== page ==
Posted November 14, 2014 10:02 pm by Comments

Five years ago, buying a cell phone SIM card in Myanmar would cost $2,000. When the country shifted to a nominally civilian government, its monopolistic state-owned carrier, Myanmar Post and Telecommunications (MPT), cut SIM card prices to $250 by last year – still a fortune in a country where the average annual income is less than $200.

In August, Qatar’s Ooredoo began selling data-enabled cards with a 3G connection for just $1.50 and by the end of September, Norwegian company Telenor ASA (OTCMKTS: TELNY) was expected to start selling 2G and 3G services across a bigger piece of the country for a comparable price. Both companies charge 2¢ to 4¢ per minute.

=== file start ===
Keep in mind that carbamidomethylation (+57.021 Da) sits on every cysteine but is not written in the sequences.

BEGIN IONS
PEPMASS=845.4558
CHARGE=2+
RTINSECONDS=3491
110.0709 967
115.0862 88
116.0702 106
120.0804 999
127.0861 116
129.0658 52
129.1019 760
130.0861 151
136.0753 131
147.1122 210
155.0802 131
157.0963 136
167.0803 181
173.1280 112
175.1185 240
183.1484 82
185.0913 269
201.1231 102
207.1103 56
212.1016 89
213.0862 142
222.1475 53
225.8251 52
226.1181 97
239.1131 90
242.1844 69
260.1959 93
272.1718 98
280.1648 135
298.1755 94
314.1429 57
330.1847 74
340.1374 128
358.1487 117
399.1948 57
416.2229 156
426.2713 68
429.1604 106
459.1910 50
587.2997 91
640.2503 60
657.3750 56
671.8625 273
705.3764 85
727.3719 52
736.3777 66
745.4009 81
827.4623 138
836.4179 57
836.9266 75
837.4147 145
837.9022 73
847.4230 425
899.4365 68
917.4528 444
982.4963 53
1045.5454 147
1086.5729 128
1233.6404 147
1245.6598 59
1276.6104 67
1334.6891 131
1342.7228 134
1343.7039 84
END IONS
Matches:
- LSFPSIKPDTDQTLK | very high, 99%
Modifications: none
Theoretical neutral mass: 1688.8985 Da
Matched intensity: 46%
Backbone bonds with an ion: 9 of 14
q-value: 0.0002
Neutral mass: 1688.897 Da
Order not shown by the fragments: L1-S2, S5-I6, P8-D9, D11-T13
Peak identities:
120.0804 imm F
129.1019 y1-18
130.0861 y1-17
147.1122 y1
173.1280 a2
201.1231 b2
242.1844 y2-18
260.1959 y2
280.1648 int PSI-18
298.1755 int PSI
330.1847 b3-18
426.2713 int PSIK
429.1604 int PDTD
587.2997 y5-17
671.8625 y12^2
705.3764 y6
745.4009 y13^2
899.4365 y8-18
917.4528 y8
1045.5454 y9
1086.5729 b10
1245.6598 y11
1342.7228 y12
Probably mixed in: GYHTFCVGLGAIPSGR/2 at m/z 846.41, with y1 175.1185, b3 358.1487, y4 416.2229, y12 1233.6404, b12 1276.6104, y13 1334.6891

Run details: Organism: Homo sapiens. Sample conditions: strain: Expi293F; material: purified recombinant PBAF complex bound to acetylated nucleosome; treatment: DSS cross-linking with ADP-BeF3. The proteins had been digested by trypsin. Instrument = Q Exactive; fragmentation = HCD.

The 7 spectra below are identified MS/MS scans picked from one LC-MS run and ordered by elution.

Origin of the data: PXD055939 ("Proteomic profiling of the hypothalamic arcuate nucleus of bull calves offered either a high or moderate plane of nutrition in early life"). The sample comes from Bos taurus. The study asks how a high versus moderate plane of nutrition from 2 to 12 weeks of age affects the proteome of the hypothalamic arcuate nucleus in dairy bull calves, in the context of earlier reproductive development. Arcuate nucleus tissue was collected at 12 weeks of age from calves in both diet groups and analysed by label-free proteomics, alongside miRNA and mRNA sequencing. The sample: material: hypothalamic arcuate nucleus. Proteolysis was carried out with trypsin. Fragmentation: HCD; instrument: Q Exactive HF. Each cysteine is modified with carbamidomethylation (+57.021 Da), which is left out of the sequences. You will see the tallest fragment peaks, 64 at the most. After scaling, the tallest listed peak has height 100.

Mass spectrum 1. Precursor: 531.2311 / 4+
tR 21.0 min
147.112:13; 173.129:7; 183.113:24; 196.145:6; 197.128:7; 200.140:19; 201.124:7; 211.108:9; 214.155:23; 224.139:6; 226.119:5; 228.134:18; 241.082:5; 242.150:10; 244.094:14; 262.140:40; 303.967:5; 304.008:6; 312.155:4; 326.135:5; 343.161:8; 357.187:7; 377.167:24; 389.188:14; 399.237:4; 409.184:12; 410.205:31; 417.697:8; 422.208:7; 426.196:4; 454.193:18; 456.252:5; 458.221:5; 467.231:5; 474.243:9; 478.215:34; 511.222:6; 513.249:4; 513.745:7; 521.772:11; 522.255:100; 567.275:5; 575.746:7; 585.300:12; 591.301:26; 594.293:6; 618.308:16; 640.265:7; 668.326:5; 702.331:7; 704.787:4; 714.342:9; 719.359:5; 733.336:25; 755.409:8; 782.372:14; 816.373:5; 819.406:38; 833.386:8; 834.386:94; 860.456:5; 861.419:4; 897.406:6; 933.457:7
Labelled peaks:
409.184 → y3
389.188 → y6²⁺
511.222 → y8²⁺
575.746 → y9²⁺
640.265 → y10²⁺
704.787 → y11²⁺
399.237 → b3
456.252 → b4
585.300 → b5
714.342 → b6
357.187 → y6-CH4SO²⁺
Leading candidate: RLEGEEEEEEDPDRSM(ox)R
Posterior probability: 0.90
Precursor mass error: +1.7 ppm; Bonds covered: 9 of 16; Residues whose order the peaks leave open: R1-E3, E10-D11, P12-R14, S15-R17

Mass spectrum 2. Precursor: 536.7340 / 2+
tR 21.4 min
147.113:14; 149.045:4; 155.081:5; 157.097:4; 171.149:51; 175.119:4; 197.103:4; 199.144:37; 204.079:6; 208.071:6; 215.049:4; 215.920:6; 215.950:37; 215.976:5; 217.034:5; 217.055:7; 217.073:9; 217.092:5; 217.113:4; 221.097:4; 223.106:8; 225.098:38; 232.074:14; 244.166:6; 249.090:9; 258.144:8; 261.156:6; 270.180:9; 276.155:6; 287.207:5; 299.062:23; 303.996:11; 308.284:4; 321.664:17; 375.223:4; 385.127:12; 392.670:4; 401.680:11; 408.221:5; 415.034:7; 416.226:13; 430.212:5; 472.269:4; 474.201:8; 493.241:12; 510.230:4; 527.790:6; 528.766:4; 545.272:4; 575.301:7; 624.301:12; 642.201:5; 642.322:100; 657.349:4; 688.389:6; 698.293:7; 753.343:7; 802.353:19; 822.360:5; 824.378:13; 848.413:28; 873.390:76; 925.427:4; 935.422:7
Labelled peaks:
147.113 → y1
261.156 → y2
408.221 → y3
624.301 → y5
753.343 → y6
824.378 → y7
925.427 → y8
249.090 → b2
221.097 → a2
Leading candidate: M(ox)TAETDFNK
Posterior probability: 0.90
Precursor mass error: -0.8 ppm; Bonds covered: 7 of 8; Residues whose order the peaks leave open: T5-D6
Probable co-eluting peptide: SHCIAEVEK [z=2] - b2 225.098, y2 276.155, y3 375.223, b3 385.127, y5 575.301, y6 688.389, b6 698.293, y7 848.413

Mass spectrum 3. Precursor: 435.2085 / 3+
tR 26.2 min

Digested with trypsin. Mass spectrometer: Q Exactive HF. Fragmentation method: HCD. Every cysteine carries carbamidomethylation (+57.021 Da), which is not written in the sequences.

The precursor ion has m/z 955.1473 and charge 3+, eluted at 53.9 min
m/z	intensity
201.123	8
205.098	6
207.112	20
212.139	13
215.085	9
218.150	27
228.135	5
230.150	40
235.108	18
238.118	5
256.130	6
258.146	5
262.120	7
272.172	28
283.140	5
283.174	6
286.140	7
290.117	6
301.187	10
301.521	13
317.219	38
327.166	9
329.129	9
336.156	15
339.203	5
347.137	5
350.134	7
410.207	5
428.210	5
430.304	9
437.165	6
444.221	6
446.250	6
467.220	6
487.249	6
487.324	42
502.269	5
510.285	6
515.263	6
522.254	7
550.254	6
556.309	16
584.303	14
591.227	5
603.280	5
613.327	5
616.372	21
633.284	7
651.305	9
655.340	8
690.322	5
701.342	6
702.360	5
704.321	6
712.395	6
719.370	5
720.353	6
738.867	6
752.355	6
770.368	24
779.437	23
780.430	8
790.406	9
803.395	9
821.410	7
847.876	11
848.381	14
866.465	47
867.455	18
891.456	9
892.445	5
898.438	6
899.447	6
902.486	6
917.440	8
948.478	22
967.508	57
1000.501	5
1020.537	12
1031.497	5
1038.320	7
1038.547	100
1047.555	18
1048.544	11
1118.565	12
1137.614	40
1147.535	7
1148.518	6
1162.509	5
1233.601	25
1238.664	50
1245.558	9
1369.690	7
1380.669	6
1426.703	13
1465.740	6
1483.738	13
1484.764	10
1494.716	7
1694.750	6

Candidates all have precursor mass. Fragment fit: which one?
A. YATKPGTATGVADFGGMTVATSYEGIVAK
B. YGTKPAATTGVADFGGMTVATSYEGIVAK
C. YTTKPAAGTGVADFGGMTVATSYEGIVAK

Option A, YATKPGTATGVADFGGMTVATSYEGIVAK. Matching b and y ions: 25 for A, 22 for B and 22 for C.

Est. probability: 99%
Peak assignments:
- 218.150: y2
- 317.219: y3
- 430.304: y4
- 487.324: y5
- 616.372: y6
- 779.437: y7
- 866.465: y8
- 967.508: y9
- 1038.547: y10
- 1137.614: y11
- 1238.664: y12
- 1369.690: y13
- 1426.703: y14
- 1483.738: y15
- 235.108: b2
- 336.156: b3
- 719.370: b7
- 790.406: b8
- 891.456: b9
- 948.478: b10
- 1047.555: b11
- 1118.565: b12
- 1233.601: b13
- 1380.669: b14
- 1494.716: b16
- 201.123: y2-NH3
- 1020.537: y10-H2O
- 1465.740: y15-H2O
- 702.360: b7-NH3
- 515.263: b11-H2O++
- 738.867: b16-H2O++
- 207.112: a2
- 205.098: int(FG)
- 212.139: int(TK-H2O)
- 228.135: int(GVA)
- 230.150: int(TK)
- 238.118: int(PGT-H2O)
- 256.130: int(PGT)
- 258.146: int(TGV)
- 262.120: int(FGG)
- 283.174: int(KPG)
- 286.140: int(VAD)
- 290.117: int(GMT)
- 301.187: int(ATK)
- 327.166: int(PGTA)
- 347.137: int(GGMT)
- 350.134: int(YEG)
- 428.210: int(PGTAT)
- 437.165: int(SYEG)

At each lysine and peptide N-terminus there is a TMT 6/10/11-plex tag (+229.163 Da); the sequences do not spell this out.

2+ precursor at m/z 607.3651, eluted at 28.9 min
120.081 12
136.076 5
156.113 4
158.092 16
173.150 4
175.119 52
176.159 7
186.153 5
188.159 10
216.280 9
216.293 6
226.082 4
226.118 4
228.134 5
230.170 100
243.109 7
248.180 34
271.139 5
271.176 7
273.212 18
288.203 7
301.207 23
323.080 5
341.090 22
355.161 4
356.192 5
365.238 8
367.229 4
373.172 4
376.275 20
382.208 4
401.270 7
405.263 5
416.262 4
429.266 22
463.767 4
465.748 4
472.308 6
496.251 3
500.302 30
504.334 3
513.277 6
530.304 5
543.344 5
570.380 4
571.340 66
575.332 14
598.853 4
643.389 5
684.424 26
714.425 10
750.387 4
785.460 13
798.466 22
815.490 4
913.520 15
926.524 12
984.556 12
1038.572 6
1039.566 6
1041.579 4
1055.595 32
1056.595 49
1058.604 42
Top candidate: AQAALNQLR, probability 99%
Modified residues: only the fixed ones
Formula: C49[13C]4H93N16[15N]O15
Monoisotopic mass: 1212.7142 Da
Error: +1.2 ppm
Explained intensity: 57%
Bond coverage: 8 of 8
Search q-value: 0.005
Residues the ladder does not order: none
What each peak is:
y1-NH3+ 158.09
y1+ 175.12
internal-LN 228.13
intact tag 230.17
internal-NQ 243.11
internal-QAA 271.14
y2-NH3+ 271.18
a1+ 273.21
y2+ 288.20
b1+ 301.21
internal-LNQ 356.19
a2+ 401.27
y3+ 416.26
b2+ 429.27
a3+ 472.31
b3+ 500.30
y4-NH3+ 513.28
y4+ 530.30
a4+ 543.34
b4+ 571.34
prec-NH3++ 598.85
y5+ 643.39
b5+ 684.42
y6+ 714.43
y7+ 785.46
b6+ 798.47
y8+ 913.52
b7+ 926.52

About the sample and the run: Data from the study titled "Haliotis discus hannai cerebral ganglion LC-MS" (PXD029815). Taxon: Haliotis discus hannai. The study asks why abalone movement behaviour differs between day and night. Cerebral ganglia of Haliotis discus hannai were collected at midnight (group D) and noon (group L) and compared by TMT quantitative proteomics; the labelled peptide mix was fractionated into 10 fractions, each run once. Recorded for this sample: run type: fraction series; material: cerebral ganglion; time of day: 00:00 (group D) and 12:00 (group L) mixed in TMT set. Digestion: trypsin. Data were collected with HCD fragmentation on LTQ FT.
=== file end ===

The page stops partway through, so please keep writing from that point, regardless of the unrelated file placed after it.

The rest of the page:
In addition, Japanese carriers KDDI Corp (TYO: 9433) and Sumitomo Corp (TYO: 8053) have signed deals with the Myanmar government to invest a combined $2 billion over the next 10 years to upgrade MPT’s network.

However, Ooredoo and Telenor are running into some problems as they expand their coverage.

To read the whole article, When a SIM Card Goes From $2,000 to $1.50, go to the website of BloombergBusiness.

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